Tartaric acid levels decreased notably for all treatments during fermentation (Table 2), however 1058 PV had a higher proportion of decrease than R4 PV (58/59% decrease vs. 37-48% decrease). For 1058 PV, the post-fermentation level of tartaric acid in the treatment was nearly the same as in the control, with only 0.2 g/L difference after a 3 g/L initial addition. For R4 PV, less tartaric acid was lost overall. After fermentation, 0.7 g/L of the initial 1.0 g/L addition was still measurable in the wine.
At the completion of fermentation, the control wine from Block 1058 fruit had much higher levels of potassium remaining while the difference in potassium between control and treated wine in the R4 was much smaller. In both lots, the treatment wine had lower pH and lower volatile acidity than the control wine. However, despite receiving 3 g/L tartaric acid at crush, treated wine from lot 1058 still ended fermentation with a pH of 3.96 while control fruit from the R4 fruit finished with a pH of 3.62, despite having no additional tartaric acid additions.
Three of the four lots had completed malolactic fermentation by the time of testing in late October, and the fourth lot was almost done. When determining acid additions post fermentation prior to malolactic fermentation, understanding the amount of malic acid remaining may affect acid addition decisions.
For the 1058 lot, potassium levels were analyzed for both free run and press fraction (Table 3). Despite common wisdom that press fraction wines will have higher potassium, and therefore higher pH, there is no difference in potassium between free run and press fraction in these wines. It is likely that potassium had been fully released from skin cells during fermentation.
Analysis of Lot 1058 in November indicated this lot finished malolactic fermentation with similar general chemistry between treatments (Table 4) but very different acid chemistry (Table 5). Despite very similar levels of tartaric acid in the wine, the control lot had higher pH, potassium, and volatile acidity, but lower titratable acidity. Lot KFV had not yet completed malolactic fermentation at this time, so was not included in the November analysis.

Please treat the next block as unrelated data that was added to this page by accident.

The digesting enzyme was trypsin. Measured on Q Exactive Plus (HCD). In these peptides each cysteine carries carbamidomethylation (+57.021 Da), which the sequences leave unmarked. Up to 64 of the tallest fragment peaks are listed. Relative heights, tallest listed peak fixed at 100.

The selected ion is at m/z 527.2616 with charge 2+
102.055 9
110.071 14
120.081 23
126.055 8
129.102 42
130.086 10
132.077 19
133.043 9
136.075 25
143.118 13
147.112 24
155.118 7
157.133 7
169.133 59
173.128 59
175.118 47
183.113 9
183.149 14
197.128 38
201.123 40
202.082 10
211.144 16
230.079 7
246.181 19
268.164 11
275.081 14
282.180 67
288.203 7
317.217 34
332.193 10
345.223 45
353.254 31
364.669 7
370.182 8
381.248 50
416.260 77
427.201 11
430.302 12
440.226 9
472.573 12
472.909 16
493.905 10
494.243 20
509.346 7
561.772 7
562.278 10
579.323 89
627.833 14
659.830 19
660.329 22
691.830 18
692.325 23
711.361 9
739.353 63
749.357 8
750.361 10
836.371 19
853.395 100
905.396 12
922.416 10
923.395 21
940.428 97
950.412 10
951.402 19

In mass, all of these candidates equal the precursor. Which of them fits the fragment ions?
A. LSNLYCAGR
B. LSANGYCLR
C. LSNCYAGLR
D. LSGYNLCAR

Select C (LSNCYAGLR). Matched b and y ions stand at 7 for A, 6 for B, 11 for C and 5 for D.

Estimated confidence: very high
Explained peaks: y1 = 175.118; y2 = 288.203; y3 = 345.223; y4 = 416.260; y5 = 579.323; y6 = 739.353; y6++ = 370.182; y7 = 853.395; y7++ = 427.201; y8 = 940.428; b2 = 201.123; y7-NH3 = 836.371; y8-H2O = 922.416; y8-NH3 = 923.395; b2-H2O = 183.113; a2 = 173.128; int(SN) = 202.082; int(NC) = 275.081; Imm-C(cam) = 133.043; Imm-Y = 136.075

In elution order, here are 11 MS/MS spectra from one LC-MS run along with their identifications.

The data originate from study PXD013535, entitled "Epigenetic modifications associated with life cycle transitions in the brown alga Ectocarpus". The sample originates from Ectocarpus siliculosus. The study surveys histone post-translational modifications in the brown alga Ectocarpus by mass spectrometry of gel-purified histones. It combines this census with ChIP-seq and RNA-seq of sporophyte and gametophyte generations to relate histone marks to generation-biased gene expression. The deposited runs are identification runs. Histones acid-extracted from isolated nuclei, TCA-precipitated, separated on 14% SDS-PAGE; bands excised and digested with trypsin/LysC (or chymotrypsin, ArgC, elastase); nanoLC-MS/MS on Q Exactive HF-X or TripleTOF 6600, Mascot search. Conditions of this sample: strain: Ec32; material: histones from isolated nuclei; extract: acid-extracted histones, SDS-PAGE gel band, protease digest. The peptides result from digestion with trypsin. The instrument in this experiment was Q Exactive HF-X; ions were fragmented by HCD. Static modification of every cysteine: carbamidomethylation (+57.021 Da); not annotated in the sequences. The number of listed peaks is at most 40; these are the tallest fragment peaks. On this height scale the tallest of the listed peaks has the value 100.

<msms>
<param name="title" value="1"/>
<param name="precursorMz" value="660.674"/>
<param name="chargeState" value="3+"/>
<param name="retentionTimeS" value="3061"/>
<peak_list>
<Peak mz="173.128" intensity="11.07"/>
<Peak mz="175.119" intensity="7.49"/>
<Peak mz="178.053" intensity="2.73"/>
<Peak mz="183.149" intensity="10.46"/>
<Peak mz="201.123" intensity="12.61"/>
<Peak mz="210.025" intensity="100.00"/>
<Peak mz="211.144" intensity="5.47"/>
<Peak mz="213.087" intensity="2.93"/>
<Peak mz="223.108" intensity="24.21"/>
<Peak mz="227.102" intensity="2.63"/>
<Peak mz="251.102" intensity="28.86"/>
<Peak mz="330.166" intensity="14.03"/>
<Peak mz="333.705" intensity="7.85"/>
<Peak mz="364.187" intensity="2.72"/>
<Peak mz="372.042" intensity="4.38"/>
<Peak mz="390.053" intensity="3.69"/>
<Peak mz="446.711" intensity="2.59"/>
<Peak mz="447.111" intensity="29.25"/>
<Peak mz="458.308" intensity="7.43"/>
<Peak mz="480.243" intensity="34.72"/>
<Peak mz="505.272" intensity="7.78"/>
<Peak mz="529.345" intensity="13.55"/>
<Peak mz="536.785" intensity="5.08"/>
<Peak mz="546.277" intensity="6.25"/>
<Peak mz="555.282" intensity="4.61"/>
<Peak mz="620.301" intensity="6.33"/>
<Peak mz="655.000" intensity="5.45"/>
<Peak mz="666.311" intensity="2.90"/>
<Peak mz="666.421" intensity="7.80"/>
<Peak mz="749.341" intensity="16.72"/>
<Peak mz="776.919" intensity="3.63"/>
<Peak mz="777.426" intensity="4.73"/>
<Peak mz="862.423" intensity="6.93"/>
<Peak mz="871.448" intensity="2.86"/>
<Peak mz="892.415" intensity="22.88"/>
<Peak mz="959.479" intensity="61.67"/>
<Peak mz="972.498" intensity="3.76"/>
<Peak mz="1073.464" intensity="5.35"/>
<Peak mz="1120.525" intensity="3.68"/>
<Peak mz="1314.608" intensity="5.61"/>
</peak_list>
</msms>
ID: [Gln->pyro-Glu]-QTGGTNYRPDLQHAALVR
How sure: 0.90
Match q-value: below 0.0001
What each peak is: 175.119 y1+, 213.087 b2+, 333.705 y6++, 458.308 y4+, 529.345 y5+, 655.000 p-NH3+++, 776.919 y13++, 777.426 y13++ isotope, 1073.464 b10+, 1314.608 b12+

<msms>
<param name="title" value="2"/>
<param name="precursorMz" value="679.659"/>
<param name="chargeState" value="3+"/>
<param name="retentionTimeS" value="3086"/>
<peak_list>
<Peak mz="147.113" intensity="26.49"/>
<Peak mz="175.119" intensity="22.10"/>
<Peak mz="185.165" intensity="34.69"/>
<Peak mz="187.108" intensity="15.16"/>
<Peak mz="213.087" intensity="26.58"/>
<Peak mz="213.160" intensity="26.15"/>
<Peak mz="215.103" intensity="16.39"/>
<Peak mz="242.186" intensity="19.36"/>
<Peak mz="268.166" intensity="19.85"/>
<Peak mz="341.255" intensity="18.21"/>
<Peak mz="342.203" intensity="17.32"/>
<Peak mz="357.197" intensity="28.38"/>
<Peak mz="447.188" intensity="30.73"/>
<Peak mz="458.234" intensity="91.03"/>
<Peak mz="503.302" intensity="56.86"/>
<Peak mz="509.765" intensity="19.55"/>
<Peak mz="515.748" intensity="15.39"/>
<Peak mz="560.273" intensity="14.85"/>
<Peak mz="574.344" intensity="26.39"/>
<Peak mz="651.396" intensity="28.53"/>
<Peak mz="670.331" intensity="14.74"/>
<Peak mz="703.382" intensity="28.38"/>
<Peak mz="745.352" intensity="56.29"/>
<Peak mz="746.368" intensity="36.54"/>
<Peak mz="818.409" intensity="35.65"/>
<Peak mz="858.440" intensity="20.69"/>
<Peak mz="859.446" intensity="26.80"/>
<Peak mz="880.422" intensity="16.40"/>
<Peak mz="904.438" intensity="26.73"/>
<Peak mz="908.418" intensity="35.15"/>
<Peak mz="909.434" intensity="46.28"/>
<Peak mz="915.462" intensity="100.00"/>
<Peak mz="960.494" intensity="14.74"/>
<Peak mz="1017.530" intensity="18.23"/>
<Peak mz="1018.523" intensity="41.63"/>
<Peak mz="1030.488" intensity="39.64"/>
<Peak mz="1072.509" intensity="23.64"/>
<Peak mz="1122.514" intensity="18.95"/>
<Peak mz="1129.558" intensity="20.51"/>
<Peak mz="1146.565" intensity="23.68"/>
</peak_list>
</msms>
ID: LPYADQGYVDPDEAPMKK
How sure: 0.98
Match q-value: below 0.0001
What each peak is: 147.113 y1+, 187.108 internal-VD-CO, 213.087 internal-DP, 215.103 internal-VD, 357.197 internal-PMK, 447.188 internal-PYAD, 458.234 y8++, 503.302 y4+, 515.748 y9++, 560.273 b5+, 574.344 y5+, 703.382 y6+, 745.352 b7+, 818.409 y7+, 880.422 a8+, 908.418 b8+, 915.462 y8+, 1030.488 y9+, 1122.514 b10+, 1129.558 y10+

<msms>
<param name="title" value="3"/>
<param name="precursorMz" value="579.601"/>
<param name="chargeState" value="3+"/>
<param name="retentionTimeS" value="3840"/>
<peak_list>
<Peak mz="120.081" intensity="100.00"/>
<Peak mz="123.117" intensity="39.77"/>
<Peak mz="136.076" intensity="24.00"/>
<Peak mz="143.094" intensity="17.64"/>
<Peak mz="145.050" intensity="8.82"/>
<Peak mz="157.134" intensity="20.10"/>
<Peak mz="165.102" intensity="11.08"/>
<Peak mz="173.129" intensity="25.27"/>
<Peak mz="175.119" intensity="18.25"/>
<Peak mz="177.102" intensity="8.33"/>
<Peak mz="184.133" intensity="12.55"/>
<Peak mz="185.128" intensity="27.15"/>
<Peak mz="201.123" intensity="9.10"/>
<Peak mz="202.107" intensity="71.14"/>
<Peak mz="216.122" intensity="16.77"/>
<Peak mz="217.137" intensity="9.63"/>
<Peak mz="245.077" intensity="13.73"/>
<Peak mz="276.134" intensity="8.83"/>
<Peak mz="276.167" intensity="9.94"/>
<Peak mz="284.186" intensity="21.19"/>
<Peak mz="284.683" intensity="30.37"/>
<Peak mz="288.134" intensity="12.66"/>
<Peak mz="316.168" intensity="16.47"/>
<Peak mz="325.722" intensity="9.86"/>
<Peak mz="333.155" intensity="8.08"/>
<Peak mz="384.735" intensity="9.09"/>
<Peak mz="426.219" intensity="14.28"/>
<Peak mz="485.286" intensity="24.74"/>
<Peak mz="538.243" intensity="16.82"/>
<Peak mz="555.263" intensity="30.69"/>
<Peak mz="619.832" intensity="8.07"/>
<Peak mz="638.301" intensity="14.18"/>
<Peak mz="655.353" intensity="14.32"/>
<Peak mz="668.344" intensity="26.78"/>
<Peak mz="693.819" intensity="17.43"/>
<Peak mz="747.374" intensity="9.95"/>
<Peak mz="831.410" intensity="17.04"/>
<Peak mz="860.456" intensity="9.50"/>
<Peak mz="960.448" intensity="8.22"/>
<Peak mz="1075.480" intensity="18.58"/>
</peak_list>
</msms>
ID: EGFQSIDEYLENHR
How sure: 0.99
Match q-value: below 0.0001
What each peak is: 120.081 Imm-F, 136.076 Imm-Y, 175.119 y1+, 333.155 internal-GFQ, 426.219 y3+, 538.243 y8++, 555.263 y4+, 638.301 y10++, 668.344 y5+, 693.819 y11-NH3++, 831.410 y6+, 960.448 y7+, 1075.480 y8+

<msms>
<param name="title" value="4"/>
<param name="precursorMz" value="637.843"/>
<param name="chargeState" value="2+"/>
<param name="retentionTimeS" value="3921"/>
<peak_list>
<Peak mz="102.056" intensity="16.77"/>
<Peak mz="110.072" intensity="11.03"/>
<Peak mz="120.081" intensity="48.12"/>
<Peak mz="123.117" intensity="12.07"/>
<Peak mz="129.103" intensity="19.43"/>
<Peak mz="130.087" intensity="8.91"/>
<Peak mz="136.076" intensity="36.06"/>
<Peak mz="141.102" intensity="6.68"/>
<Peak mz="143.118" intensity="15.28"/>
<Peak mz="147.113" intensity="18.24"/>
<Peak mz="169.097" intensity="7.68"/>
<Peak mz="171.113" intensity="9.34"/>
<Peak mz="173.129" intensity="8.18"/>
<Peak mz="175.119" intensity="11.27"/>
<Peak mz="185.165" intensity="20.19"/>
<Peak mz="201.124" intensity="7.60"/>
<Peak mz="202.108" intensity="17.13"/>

An acid trial was performed on lot 1058 at this time to determine the effect of a post-malolactic fermentation acid addition on pH and potassium of both control and treated wines (Figure 1, Table 6). To best replicate acid shifts that would occur in barrel, the acid trial was allowed to sit on the benchtop for 6 days. Large deposits of potassium bitartrate were seen in the bottom of acid trial flasks, accompanied with increases in pH from initial readings (Figure 1). After 6 days, wine was decanted off the potassium bitartrate sediment and sent to the service lab (ICV) for analysis. Despite large additions of tartaric acid (Figure 1), the measured amount of tartaric acid remained nearly the same in all treatments (Table 6, Figure 2). As expected, potassium decreased with increased amount of tartaric acid addition, indicting potassium bitartrate precipitation was still occurring (Table 6, Figure 2). At this stage, an addition of approximately 2.1 g/L tartaric acid would have been needed to bring the control wine to the same pH as the treatment wine. This addition would also lead to roughly similar amounts of potassium between wines. Though potassium continued to drop with more addition of tartaric acid, the magnitude of loss became less when less potassium was present.
R4 wine completed malolactic fermentation with lower pH values overall than wine from the 1058 block (Tables 4 & 7). The KFV control wine, with no added tartaric acid, completed malolactic fermentation with a pH of 3.72 while the wine treated with 1 g/L tartaric acid at crush completed with a pH of 3.55. These wines required no additional acidulation.
January analysis of wine from lot 1058 showed that, despite being finished with malolactic fermentation in November, the pH continued to rise (from 4.29 in November to an average of 4.42 in January)(Table 7). This might have been due to continued precipitation of potassium bitartrate, however the values for potassium also increased during this time period. It is unclear why that is the case.
Additional analysis was completed in April. The changes in potassium, tartaric acid, pH and volatile acidity can be seen in Tables 8 & 9, Figures 3 & 4.
A few trends emerge from this data:
In each of the wines, a large amount of tartaric acid was lost during alcoholic fermentation, regardless of whether there was an addition of tartaric acid. The proportion of tartaric acid lost was higher in the high potassium block (1058) with 58% tartaric acid reduction between juice and the completion of primary fermentation. In the KFV block, 48% of the tartaric acid was lost in the control lot while 37% of the tartaric acid was lost in the treatment block. The amount of potassium available affects the amount of tartaric acid lost.